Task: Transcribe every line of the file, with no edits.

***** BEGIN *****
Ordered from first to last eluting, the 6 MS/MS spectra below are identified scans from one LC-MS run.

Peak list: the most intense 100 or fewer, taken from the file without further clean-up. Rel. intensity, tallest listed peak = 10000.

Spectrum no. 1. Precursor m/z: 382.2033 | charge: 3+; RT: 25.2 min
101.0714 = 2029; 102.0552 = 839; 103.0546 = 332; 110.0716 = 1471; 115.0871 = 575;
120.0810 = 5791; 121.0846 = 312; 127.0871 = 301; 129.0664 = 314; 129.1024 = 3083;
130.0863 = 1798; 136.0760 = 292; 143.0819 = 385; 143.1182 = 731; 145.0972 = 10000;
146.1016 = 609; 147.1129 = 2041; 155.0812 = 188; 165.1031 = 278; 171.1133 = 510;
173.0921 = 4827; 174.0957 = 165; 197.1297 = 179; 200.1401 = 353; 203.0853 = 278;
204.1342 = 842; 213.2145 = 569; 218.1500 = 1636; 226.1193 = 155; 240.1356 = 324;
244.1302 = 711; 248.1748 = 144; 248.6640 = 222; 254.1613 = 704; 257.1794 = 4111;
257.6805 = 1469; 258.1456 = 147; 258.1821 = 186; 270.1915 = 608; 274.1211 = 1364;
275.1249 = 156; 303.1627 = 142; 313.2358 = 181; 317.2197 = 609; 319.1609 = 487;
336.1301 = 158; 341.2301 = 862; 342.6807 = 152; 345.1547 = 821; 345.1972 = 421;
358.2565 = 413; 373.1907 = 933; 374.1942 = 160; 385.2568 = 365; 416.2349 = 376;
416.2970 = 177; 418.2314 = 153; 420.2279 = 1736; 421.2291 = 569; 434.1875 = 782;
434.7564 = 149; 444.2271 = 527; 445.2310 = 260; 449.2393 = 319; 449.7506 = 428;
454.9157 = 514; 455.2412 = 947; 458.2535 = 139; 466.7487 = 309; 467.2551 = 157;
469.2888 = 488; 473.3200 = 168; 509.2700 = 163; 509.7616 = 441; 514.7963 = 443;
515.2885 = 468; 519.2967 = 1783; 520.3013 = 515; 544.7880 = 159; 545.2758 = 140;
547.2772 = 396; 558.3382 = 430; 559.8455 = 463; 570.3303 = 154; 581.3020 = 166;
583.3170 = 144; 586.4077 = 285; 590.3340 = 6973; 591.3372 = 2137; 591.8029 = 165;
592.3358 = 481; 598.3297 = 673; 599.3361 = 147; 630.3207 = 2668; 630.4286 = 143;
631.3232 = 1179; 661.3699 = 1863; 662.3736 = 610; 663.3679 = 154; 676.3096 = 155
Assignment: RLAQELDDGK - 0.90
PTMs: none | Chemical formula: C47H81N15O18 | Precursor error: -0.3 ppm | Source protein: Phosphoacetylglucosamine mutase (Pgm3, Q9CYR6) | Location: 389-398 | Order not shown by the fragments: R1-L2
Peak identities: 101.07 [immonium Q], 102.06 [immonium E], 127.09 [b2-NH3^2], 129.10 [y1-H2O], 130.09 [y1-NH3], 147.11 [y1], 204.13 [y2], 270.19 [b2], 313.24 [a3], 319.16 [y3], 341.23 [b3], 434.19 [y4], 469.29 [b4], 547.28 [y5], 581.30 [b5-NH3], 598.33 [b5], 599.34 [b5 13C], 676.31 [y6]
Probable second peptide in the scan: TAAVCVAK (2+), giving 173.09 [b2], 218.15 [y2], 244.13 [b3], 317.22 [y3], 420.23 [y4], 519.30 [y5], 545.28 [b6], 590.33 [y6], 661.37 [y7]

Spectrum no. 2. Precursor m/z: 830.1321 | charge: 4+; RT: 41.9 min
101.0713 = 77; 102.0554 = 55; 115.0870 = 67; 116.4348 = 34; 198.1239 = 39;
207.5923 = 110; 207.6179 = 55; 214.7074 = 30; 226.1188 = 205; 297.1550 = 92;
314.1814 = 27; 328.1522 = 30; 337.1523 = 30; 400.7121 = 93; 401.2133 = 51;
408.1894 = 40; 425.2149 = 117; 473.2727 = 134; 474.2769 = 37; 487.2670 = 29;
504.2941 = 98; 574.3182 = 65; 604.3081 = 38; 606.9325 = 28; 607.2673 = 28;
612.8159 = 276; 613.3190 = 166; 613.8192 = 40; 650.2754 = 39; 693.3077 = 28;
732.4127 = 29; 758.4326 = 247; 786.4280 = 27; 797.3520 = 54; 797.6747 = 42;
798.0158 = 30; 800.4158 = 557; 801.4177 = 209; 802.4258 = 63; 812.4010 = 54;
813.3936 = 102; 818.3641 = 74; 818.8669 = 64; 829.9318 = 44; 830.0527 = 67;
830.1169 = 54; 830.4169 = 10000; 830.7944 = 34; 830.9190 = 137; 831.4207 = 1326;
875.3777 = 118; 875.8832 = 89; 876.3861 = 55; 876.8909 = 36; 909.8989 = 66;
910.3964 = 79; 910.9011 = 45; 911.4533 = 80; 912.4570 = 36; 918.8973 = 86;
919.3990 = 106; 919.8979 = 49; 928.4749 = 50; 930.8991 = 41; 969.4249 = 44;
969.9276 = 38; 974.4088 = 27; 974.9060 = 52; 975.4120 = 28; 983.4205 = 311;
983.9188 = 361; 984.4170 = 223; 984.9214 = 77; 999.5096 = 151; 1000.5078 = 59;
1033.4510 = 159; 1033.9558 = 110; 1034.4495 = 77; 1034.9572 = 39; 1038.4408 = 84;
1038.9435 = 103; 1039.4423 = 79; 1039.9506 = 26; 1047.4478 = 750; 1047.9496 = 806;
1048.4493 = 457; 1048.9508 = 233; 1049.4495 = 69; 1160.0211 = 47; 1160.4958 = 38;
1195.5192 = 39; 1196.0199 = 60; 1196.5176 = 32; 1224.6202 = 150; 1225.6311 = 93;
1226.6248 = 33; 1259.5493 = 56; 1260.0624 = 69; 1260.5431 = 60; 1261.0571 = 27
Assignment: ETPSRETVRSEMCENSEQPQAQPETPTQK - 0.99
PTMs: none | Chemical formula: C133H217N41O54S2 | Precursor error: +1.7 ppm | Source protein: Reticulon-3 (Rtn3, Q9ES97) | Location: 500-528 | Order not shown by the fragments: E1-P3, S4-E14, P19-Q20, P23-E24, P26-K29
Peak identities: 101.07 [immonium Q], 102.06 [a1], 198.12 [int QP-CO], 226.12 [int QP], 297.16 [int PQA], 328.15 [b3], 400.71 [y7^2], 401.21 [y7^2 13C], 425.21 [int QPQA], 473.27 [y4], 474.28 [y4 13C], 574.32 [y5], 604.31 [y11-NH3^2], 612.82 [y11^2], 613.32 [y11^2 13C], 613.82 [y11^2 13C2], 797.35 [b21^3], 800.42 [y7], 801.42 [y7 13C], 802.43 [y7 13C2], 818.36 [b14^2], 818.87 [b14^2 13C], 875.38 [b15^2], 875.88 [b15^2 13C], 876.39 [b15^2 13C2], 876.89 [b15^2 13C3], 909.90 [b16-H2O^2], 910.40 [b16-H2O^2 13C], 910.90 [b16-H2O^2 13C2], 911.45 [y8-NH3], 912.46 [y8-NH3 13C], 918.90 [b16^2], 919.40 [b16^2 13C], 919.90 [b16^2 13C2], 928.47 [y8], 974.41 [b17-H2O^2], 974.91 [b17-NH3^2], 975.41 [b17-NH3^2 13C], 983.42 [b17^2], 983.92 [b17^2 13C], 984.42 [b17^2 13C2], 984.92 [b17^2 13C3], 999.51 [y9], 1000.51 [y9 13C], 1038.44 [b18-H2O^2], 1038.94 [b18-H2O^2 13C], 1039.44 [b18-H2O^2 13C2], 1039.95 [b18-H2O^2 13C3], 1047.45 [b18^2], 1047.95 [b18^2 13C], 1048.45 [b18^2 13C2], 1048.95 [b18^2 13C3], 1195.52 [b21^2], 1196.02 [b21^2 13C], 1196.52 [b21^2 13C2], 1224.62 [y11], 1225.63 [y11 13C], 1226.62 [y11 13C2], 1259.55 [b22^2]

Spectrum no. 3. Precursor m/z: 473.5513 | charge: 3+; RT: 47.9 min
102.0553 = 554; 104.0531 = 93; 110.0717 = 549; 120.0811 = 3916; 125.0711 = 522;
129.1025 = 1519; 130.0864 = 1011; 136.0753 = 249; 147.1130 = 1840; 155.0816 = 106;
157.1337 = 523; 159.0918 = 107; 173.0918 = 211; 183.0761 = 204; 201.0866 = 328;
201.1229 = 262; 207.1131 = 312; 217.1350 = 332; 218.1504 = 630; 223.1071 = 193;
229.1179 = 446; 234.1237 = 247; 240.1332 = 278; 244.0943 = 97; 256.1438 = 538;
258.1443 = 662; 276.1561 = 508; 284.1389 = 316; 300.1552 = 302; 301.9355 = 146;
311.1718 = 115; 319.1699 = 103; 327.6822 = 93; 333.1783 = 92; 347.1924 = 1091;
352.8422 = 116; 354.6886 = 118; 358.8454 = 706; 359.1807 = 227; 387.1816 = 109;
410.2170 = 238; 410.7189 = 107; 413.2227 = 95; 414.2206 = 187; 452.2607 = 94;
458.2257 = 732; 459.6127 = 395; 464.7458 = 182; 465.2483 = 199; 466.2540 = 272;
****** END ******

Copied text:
Ordered from first to last eluting, the 6 MS/MS spectra below are identified scans from one LC-MS run.

Peak list: the most intense 100 or fewer, taken from the file without further clean-up. Rel. intensity, tallest listed peak = 10000.

Spectrum no. 1. Precursor m/z: 382.2033 | charge: 3+; RT: 25.2 min
101.0714 = 2029; 102.0552 = 839; 103.0546 = 332; 110.0716 = 1471; 115.0871 = 575;
120.0810 = 5791; 121.0846 = 312; 127.0871 = 301; 129.0664 = 314; 129.1024 = 3083;
130.0863 = 1798; 136.0760 = 292; 143.0819 = 385; 143.1182 = 731; 145.0972 = 10000;
146.1016 = 609; 147.1129 = 2041; 155.0812 = 188; 165.1031 = 278; 171.1133 = 510;
173.0921 = 4827; 174.0957 = 165; 197.1297 = 179; 200.1401 = 353; 203.0853 = 278;
204.1342 = 842; 213.2145 = 569; 218.1500 = 1636; 226.1193 = 155; 240.1356 = 324;
244.1302 = 711; 248.1748 = 144; 248.6640 = 222; 254.1613 = 704; 257.1794 = 4111;
257.6805 = 1469; 258.1456 = 147; 258.1821 = 186; 270.1915 = 608; 274.1211 = 1364;
275.1249 = 156; 303.1627 = 142; 313.2358 = 181; 317.2197 = 609; 319.1609 = 487;
336.1301 = 158; 341.2301 = 862; 342.6807 = 152; 345.1547 = 821; 345.1972 = 421;
358.2565 = 413; 373.1907 = 933; 374.1942 = 160; 385.2568 = 365; 416.2349 = 376;
416.2970 = 177; 418.2314 = 153; 420.2279 = 1736; 421.2291 = 569; 434.1875 = 782;
434.7564 = 149; 444.2271 = 527; 445.2310 = 260; 449.2393 = 319; 449.7506 = 428;
454.9157 = 514; 455.2412 = 947; 458.2535 = 139; 466.7487 = 309; 467.2551 = 157;
469.2888 = 488; 473.3200 = 168; 509.2700 = 163; 509.7616 = 441; 514.7963 = 443;
515.2885 = 468; 519.2967 = 1783; 520.3013 = 515; 544.7880 = 159; 545.2758 = 140;
547.2772 = 396; 558.3382 = 430; 559.8455 = 463; 570.3303 = 154; 581.3020 = 166;
583.3170 = 144; 586.4077 = 285; 590.3340 = 6973; 591.3372 = 2137; 591.8029 = 165;
592.3358 = 481; 598.3297 = 673; 599.3361 = 147; 630.3207 = 2668; 630.4286 = 143;
631.3232 = 1179; 661.3699 = 1863; 662.3736 = 610; 663.3679 = 154; 676.3096 = 155
Assignment: RLAQELDDGK - 0.90
PTMs: none | Chemical formula: C47H81N15O18 | Precursor error: -0.3 ppm | Source protein: Phosphoacetylglucosamine mutase (Pgm3, Q9CYR6) | Location: 389-398 | Order not shown by the fragments: R1-L2
Peak identities: 101.07 [immonium Q], 102.06 [immonium E], 127.09 [b2-NH3^2], 129.10 [y1-H2O], 130.09 [y1-NH3], 147.11 [y1], 204.13 [y2], 270.19 [b2], 313.24 [a3], 319.16 [y3], 341.23 [b3], 434.19 [y4], 469.29 [b4], 547.28 [y5], 581.30 [b5-NH3], 598.33 [b5], 599.34 [b5 13C], 676.31 [y6]
Probable second peptide in the scan: TAAVCVAK (2+), giving 173.09 [b2], 218.15 [y2], 244.13 [b3], 317.22 [y3], 420.23 [y4], 519.30 [y5], 545.28 [b6], 590.33 [y6], 661.37 [y7]

Spectrum no. 2. Precursor m/z: 830.1321 | charge: 4+; RT: 41.9 min
101.0713 = 77; 102.0554 = 55; 115.0870 = 67; 116.4348 = 34; 198.1239 = 39;
207.5923 = 110; 207.6179 = 55; 214.7074 = 30; 226.1188 = 205; 297.1550 = 92;
314.1814 = 27; 328.1522 = 30; 337.1523 = 30; 400.7121 = 93; 401.2133 = 51;
408.1894 = 40; 425.2149 = 117; 473.2727 = 134; 474.2769 = 37; 487.2670 = 29;
504.2941 = 98; 574.3182 = 65; 604.3081 = 38; 606.9325 = 28; 607.2673 = 28;
612.8159 = 276; 613.3190 = 166; 613.8192 = 40; 650.2754 = 39; 693.3077 = 28;
732.4127 = 29; 758.4326 = 247; 786.4280 = 27; 797.3520 = 54; 797.6747 = 42;
798.0158 = 30; 800.4158 = 557; 801.4177 = 209; 802.4258 = 63; 812.4010 = 54;
813.3936 = 102; 818.3641 = 74; 818.8669 = 64; 829.9318 = 44; 830.0527 = 67;
830.1169 = 54; 830.4169 = 10000; 830.7944 = 34; 830.9190 = 137; 831.4207 = 1326;
875.3777 = 118; 875.8832 = 89; 876.3861 = 55; 876.8909 = 36; 909.8989 = 66;
910.3964 = 79; 910.9011 = 45; 911.4533 = 80; 912.4570 = 36; 918.8973 = 86;
919.3990 = 106; 919.8979 = 49; 928.4749 = 50; 930.8991 = 41; 969.4249 = 44;
969.9276 = 38; 974.4088 = 27; 974.9060 = 52; 975.4120 = 28; 983.4205 = 311;
983.9188 = 361; 984.4170 = 223; 984.9214 = 77; 999.5096 = 151; 1000.5078 = 59;
1033.4510 = 159; 1033.9558 = 110; 1034.4495 = 77; 1034.9572 = 39; 1038.4408 = 84;
1038.9435 = 103; 1039.4423 = 79; 1039.9506 = 26; 1047.4478 = 750; 1047.9496 = 806;
1048.4493 = 457; 1048.9508 = 233; 1049.4495 = 69; 1160.0211 = 47; 1160.4958 = 38;
1195.5192 = 39; 1196.0199 = 60; 1196.5176 = 32; 1224.6202 = 150; 1225.6311 = 93;
1226.6248 = 33; 1259.5493 = 56; 1260.0624 = 69; 1260.5431 = 60; 1261.0571 = 27
Assignment: ETPSRETVRSEMCENSEQPQAQPETPTQK - 0.99
PTMs: none | Chemical formula: C133H217N41O54S2 | Precursor error: +1.7 ppm | Source protein: Reticulon-3 (Rtn3, Q9ES97) | Location: 500-528 | Order not shown by the fragments: E1-P3, S4-E14, P19-Q20, P23-E24, P26-K29
Peak identities: 101.07 [immonium Q], 102.06 [a1], 198.12 [int QP-CO], 226.12 [int QP], 297.16 [int PQA], 328.15 [b3], 400.71 [y7^2], 401.21 [y7^2 13C], 425.21 [int QPQA], 473.27 [y4], 474.28 [y4 13C], 574.32 [y5], 604.31 [y11-NH3^2], 612.82 [y11^2], 613.32 [y11^2 13C], 613.82 [y11^2 13C2], 797.35 [b21^3], 800.42 [y7], 801.42 [y7 13C], 802.43 [y7 13C2], 818.36 [b14^2], 818.87 [b14^2 13C], 875.38 [b15^2], 875.88 [b15^2 13C], 876.39 [b15^2 13C2], 876.89 [b15^2 13C3], 909.90 [b16-H2O^2], 910.40 [b16-H2O^2 13C], 910.90 [b16-H2O^2 13C2], 911.45 [y8-NH3], 912.46 [y8-NH3 13C], 918.90 [b16^2], 919.40 [b16^2 13C], 919.90 [b16^2 13C2], 928.47 [y8], 974.41 [b17-H2O^2], 974.91 [b17-NH3^2], 975.41 [b17-NH3^2 13C], 983.42 [b17^2], 983.92 [b17^2 13C], 984.42 [b17^2 13C2], 984.92 [b17^2 13C3], 999.51 [y9], 1000.51 [y9 13C], 1038.44 [b18-H2O^2], 1038.94 [b18-H2O^2 13C], 1039.44 [b18-H2O^2 13C2], 1039.95 [b18-H2O^2 13C3], 1047.45 [b18^2], 1047.95 [b18^2 13C], 1048.45 [b18^2 13C2], 1048.95 [b18^2 13C3], 1195.52 [b21^2], 1196.02 [b21^2 13C], 1196.52 [b21^2 13C2], 1224.62 [y11], 1225.63 [y11 13C], 1226.62 [y11 13C2], 1259.55 [b22^2]

Spectrum no. 3. Precursor m/z: 473.5513 | charge: 3+; RT: 47.9 min
102.0553 = 554; 104.0531 = 93; 110.0717 = 549; 120.0811 = 3916; 125.0711 = 522;
129.1025 = 1519; 130.0864 = 1011; 136.0753 = 249; 147.1130 = 1840; 155.0816 = 106;
157.1337 = 523; 159.0918 = 107; 173.0918 = 211; 183.0761 = 204; 201.0866 = 328;
201.1229 = 262; 207.1131 = 312; 217.1350 = 332; 218.1504 = 630; 223.1071 = 193;
229.1179 = 446; 234.1237 = 247; 240.1332 = 278; 244.0943 = 97; 256.1438 = 538;
258.1443 = 662; 276.1561 = 508; 284.1389 = 316; 300.1552 = 302; 301.9355 = 146;
311.1718 = 115; 319.1699 = 103; 327.6822 = 93; 333.1783 = 92; 347.1924 = 1091;
352.8422 = 116; 354.6886 = 118; 358.8454 = 706; 359.1807 = 227; 387.1816 = 109;
410.2170 = 238; 410.7189 = 107; 413.2227 = 95; 414.2206 = 187; 452.2607 = 94;
458.2257 = 732; 459.6127 = 395; 464.7458 = 182; 465.2483 = 199; 466.2540 = 272;